Playing styles (Some do better with finger picking, strumming, electric, etc.)

    In my short but dedicated experience, UAS is often about finding the style you enjoy playing and the instrument that delivers the best sound for that style in your budget. Ukuleles have such a variety that the possibilities are endless! I agree with David, though, and try to have each ukulele fill a certain yet unique spot in my collection. I play all of mine at least twice a week because of that.

    Ok...tell me about this soft top/hard back thing.

  7. #7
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    Quote Originally Posted by Bill1 View Post
    Mahogany sopranos is a good end point to park instrument buying at.

    Park the wood/instrument journey there and jump into another dimension using them.

    A good starting point could be the Ukulele Music Library at the University of Hawaii, just as an example.

    Start with the material from 1890, and work along to 2021, through things like Ernest Ka'ai Hawaiian Troubadours from the Bird of Paradise around 1912 to the world tour in the mid 1920s. Not always just the story parts, but finding the sheet music and audio material and doing some musical analysis. But if you can find what left of the stories in old newspaper, which has not been destroyed by Wikipedia Editor idiots and such playing games to see who knows the most, because the stories can be interesting. When we can travel again you could replicate the world tour, while you are waiting you could map out the path of Ernest's world tour and the legacy which continues to this day, some of the people in the legacy have no idea that it exists.

    https://www.ukulelemag.com/stories/m...uleles-history
    https://www.ukulelemag.com/stories/n...of-the-ukulele

    Follow the history through the 1960/70s TV ukulele shows/heroes and their demise which was precipitated by the producers who created the Tiny Tim character using a mild mannered ukulele genius who played the part of a ukulele clown.

    Through the dead years that followed, up to people/events like the Mahalo U30 and Jim Beloff in the late 1990s when low cost playable instruments happened and were picked up and played. Through the fallout of the competing companies early this century, until now.

    You can map this journey with your mahogany soprano, musically and through reading about the stories and characters, for almost no significant further financial outlay. But of course it will required some time and effort to find material and learn how it was played.
    Wow. I

  8. #8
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    Quote Originally Posted by diasuke View Post
    Ok...tell me about this soft top/hard back thing.
    Ukuleles with soft wood tops like spruce, cedar, or redwood paired with a hardwood back and sides like rosewood, walnut, or ebony produce a slightly different sound than an instrument with all one wood. Aaron Keim explains it best in his video for his customers choosing woods for his instruments.

    https://youtu.be/_eqOQDGV8d0

  9. #9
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    I think some part of UAS comes from the intimate way in which players cradle their Ukes. You can actually hug your Uke, while laying your hands on its curves. In many ways it's a more personal experience than holding a guitar or other larger instrument. That closeness inculcates a fondness, and awakens certain paternalistic feelings toward the little Ukulele. I appreciate the instruments themselves as much as I do the experience of playing them. Another sign of this phenomena is the reaction you get from nonplayers when they ask you about your Ukuleles. You start to explain the different qualities and values, and before you know it, their eyes roll to one side, and they change the subject. It's as if they aren't comfortable hearing what you have to say about your Ukes. They don't understand, and it's that part that they don't understand that tells the story. That's the part where your love for the Uke lives, where your UAS resides.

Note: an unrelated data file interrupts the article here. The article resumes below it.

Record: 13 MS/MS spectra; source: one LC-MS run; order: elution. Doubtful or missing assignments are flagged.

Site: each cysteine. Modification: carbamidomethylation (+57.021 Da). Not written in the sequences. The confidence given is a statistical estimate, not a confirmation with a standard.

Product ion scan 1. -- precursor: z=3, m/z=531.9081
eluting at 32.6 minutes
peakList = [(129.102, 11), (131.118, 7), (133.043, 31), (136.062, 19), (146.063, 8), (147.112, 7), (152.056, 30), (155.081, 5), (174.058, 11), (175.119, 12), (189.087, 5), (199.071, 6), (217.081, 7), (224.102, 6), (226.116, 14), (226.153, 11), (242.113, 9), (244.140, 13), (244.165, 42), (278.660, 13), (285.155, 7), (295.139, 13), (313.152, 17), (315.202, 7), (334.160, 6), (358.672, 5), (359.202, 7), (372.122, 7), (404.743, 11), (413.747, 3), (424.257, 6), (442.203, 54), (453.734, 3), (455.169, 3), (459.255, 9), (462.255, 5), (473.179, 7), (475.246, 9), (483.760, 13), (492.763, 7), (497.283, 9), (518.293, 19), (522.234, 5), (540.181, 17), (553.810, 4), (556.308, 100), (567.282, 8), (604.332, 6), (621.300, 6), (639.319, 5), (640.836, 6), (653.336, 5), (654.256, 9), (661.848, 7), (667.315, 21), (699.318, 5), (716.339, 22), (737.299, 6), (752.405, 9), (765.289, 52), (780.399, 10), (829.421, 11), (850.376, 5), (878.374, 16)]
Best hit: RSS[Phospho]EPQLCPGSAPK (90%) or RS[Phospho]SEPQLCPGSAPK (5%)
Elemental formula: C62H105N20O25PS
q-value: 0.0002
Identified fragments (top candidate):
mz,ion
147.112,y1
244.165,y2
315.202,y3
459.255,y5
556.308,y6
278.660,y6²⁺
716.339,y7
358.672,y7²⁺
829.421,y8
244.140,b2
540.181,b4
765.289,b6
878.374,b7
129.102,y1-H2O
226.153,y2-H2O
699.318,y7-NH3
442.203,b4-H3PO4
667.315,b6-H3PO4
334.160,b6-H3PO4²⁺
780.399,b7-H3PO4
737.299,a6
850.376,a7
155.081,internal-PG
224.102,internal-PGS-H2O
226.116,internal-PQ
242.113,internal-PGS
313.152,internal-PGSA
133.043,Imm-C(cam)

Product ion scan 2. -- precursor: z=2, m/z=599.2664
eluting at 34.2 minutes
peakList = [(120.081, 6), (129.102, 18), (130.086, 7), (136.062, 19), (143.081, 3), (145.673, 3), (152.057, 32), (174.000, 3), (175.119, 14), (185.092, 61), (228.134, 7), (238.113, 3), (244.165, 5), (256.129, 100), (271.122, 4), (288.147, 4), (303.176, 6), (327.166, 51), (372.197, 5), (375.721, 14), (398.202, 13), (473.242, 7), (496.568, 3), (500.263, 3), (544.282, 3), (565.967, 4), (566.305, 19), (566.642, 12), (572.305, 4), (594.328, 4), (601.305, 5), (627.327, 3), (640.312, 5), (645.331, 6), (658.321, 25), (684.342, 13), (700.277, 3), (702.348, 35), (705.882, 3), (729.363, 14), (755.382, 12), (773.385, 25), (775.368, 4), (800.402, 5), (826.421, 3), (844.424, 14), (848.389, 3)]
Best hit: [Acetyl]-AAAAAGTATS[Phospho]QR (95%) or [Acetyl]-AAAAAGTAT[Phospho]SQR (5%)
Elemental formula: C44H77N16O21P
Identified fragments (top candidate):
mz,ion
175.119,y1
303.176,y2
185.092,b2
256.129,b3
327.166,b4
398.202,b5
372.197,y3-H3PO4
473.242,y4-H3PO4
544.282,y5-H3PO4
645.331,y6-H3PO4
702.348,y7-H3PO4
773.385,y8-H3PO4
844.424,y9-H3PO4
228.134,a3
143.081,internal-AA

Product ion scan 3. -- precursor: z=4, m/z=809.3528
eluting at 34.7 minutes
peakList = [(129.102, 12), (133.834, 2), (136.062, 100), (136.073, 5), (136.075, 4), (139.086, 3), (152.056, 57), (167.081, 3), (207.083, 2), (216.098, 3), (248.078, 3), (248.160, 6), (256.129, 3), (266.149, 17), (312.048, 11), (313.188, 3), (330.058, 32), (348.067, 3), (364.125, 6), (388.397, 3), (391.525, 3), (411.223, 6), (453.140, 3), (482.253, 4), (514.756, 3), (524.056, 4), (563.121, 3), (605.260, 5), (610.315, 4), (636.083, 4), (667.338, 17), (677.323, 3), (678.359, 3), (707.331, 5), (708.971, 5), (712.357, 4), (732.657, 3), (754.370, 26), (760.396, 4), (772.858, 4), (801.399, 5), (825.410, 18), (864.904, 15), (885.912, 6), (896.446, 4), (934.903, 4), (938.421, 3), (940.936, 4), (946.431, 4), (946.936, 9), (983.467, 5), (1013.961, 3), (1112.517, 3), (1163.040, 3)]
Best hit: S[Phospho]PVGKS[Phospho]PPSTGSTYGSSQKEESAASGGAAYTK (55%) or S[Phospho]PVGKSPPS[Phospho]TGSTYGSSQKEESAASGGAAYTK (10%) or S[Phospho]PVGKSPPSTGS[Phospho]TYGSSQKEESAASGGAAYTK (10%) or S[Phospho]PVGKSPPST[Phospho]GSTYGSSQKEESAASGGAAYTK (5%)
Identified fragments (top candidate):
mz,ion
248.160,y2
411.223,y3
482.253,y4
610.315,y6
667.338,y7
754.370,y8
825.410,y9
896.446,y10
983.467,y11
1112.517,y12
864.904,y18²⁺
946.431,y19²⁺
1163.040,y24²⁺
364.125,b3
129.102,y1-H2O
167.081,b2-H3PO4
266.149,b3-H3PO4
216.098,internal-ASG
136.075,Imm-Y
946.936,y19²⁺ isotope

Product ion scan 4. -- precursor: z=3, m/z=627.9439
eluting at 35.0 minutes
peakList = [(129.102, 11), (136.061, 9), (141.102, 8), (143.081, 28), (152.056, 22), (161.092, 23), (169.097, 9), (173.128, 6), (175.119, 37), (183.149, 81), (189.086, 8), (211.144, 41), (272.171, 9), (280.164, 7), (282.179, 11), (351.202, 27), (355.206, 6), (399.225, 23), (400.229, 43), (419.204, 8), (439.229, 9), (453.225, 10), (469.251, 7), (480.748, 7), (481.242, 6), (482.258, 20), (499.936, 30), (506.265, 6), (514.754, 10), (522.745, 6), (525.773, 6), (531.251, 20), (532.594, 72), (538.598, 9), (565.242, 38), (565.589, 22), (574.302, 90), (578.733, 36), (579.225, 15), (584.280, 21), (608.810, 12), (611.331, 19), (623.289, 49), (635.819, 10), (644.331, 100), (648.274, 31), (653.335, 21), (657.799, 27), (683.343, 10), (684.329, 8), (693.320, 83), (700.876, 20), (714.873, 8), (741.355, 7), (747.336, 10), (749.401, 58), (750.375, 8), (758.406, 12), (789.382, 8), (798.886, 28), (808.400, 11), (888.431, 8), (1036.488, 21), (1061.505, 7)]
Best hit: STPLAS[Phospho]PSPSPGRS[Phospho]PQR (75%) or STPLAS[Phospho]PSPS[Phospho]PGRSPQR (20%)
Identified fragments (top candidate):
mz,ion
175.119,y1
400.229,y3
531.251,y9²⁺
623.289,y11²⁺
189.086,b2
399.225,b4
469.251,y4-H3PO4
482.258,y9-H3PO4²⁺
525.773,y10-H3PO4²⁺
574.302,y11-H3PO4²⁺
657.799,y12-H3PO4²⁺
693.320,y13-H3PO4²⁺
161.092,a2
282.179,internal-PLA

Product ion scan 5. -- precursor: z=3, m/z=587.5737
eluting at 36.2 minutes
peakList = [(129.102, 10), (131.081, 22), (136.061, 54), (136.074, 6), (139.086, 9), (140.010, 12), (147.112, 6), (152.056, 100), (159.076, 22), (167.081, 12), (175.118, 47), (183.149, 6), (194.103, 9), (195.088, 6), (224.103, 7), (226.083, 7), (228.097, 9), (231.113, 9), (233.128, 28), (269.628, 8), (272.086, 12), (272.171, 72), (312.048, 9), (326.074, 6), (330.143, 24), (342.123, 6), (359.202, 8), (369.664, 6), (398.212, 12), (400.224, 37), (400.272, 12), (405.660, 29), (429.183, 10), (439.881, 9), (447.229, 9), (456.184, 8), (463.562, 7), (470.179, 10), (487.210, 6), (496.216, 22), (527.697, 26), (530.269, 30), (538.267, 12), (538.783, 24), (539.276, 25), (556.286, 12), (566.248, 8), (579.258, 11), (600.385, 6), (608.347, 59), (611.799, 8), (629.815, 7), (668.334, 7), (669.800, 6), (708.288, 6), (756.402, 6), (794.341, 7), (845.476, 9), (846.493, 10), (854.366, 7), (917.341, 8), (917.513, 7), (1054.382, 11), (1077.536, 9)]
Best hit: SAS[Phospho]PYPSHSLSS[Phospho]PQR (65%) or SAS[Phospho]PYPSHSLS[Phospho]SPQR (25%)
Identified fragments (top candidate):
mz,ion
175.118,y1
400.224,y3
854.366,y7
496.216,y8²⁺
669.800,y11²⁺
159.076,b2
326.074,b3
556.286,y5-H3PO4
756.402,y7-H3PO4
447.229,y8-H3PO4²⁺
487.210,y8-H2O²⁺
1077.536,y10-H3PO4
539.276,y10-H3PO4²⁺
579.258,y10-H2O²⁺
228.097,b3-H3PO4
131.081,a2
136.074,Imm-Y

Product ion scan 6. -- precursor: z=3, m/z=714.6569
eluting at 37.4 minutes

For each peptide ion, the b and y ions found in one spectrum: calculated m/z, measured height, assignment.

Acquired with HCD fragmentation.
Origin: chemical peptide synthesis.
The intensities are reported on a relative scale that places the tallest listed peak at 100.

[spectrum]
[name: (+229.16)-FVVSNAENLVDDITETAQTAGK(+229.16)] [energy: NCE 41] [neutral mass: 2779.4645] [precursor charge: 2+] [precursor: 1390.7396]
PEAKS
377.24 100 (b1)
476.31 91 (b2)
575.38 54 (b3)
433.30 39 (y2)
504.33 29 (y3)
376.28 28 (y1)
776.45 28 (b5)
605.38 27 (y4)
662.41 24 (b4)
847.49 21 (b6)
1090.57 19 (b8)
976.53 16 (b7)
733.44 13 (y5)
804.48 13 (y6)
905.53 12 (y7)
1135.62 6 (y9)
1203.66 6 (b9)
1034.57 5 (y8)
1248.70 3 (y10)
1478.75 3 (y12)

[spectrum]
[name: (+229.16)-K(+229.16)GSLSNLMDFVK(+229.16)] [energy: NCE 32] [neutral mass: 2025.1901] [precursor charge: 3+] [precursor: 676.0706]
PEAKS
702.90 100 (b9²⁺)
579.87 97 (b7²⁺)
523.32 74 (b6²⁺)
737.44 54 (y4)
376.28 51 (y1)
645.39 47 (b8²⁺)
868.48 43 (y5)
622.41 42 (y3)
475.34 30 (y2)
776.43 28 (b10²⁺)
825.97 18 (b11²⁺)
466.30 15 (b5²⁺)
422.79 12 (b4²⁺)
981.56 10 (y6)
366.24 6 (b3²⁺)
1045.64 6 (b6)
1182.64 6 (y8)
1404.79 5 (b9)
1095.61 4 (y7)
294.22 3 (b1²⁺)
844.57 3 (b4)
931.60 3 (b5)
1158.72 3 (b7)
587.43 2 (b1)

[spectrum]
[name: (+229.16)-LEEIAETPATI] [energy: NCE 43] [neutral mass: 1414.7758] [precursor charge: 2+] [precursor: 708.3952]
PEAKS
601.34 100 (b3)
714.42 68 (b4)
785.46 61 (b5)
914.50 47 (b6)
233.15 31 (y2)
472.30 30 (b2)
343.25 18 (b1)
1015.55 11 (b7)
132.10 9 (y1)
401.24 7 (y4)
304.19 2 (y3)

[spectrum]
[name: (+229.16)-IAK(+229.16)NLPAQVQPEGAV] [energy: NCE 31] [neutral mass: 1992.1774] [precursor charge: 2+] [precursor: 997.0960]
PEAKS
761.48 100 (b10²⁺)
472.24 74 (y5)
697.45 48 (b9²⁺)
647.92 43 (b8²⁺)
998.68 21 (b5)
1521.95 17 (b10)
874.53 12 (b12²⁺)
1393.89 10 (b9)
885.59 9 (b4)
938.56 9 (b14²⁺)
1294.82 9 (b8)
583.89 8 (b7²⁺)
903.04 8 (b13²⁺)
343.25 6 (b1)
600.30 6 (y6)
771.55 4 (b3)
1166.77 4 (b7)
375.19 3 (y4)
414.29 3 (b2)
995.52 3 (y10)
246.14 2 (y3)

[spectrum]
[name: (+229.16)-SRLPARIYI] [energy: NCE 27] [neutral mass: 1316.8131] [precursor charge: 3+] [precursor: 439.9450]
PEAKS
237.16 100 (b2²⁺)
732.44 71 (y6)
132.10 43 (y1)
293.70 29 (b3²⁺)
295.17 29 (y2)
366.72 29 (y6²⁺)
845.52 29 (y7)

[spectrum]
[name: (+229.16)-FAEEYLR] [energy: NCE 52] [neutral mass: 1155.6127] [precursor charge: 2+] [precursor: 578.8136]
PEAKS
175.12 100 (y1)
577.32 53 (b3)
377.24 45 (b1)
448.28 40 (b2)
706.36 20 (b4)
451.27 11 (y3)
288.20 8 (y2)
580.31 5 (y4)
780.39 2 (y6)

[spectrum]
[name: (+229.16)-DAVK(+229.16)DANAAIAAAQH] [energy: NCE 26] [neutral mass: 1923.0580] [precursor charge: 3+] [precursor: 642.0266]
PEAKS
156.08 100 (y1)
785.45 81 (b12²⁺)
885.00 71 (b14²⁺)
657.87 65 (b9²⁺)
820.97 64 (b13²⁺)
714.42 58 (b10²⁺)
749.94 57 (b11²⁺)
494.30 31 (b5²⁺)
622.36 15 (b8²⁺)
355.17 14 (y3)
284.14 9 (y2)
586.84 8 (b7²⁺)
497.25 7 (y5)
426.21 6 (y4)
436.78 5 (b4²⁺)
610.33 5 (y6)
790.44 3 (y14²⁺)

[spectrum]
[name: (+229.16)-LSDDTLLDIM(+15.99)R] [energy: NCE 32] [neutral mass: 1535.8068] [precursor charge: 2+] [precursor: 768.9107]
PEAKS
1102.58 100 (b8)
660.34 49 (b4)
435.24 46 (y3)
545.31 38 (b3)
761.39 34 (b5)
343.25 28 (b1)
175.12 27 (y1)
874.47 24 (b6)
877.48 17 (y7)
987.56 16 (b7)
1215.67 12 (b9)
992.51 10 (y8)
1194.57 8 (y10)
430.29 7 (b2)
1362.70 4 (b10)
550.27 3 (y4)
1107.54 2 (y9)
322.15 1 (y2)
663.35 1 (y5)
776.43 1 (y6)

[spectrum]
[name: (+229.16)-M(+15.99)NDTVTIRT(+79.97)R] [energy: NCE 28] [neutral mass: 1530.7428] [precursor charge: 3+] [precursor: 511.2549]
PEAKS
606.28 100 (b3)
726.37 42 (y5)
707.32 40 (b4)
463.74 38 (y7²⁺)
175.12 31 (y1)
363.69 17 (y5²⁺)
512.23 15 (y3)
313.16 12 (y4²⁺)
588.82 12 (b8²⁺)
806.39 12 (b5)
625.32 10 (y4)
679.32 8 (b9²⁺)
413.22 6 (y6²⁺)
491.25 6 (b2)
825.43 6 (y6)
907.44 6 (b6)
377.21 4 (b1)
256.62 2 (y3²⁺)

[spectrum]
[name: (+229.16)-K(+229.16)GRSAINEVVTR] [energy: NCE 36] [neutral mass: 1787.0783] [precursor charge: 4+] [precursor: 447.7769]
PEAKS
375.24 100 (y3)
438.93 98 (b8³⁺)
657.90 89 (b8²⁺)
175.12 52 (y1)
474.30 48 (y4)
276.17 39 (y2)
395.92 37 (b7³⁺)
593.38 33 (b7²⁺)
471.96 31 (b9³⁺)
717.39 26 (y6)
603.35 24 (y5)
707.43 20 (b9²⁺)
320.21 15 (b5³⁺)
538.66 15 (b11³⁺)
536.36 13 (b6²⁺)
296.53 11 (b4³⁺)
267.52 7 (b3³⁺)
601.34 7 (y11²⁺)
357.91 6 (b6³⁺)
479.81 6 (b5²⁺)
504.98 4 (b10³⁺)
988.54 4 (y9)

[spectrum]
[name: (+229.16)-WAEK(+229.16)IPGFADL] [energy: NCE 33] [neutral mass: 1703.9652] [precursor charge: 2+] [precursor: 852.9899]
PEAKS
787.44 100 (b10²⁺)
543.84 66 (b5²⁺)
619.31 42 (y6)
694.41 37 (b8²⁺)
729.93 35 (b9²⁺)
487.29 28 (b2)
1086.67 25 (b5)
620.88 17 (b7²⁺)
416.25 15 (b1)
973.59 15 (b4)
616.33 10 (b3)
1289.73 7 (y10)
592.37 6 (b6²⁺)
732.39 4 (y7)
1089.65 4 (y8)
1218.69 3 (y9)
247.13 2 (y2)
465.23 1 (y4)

"The sole cause of all human misery is the inability of people
    to sit quietly in their rooms." - Blaise Pascal, 1670

  10. #10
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    I would highly recommend moving to a koa ukulele. This will give a great baseline from which your explorations can move. Koa sound may not be the earliest wood that ukes were made of, but it is the one that most consider to be the foundation of the Hawaiian Ukulele sound. Kamaka has been making koa ukes for over 100 years. Then I'd look at Martin mahogany ukes. They were recognized as making some of the best sounding soprano mainland ukes during the golden age of ukuleles. After those, experiment with other woods and combinations of woods. Plus look at different designs & makers. Mass-produced, small cottage shops, custom luthier-made. Country of origin.

    Strings will have the greatest impact on the sound of your ukuleles. Nylon, Composite, Fluorocarbon strings sound very different. The various brands and types within those categories will have more subtle differences.

    The nuances and differences would take several lifetimes to explore. With more coming every year. It's a fun pastime and a great way to make friends and keep your mind active.

    Enjoy your journey.
    There is a subtle yet profound difference between the learning of something and the knowing of that thing.
    You can learn by reading, but you don't begin to know until you begin to try to do.

    --Lou Churchill, Plane & Pilot Magazine